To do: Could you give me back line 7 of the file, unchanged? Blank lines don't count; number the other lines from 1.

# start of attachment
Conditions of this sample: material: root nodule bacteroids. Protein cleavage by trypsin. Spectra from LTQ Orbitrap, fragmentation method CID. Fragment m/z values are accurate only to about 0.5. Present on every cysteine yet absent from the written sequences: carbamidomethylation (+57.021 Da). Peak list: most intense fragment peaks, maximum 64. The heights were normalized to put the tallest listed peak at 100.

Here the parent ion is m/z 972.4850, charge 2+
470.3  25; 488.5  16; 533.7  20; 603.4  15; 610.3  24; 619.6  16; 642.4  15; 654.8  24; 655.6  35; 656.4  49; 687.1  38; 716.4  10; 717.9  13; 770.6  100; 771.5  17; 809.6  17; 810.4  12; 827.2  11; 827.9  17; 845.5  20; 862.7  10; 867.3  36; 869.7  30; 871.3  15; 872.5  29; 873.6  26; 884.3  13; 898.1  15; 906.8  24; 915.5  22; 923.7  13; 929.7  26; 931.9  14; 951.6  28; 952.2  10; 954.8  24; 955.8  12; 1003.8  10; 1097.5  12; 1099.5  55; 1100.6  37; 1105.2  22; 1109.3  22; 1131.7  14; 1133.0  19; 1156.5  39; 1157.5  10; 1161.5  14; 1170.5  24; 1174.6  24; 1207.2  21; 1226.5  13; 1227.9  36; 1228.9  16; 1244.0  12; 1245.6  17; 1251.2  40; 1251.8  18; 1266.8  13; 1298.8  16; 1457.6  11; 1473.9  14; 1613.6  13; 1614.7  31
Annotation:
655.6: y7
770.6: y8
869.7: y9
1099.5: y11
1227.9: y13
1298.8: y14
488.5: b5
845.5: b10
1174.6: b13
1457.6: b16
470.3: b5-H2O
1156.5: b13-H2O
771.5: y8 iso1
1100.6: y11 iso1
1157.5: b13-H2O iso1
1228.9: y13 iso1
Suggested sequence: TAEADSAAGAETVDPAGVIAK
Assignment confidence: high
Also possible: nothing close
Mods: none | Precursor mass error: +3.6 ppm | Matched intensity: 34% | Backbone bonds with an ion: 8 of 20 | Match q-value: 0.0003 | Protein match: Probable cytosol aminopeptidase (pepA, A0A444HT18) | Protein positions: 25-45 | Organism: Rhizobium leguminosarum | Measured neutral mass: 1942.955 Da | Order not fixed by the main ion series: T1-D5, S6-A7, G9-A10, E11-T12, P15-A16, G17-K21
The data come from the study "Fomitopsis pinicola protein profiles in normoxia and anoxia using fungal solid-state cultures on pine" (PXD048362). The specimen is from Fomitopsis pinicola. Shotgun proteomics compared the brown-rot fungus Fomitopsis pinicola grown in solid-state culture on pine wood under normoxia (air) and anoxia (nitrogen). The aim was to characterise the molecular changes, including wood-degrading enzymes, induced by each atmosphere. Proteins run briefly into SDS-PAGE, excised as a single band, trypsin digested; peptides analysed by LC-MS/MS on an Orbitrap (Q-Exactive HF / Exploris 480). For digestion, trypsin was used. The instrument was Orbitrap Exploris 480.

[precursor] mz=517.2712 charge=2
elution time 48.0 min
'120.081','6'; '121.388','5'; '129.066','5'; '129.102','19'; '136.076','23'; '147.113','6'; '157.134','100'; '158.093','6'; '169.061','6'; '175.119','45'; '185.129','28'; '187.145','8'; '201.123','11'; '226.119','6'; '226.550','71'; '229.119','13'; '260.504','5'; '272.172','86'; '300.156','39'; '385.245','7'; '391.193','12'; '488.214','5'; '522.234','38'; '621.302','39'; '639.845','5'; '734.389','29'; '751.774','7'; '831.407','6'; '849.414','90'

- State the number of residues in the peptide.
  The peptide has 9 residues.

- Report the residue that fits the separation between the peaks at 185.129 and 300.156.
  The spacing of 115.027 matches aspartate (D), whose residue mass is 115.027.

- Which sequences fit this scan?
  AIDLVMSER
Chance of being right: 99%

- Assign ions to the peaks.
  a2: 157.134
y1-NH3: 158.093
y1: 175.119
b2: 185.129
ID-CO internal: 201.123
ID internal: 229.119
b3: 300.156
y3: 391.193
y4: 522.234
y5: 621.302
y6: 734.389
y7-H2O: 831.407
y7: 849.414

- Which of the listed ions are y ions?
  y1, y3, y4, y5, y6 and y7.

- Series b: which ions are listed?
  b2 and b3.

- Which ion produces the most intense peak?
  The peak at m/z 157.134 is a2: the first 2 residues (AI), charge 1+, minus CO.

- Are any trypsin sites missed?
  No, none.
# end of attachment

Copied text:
869.7: y9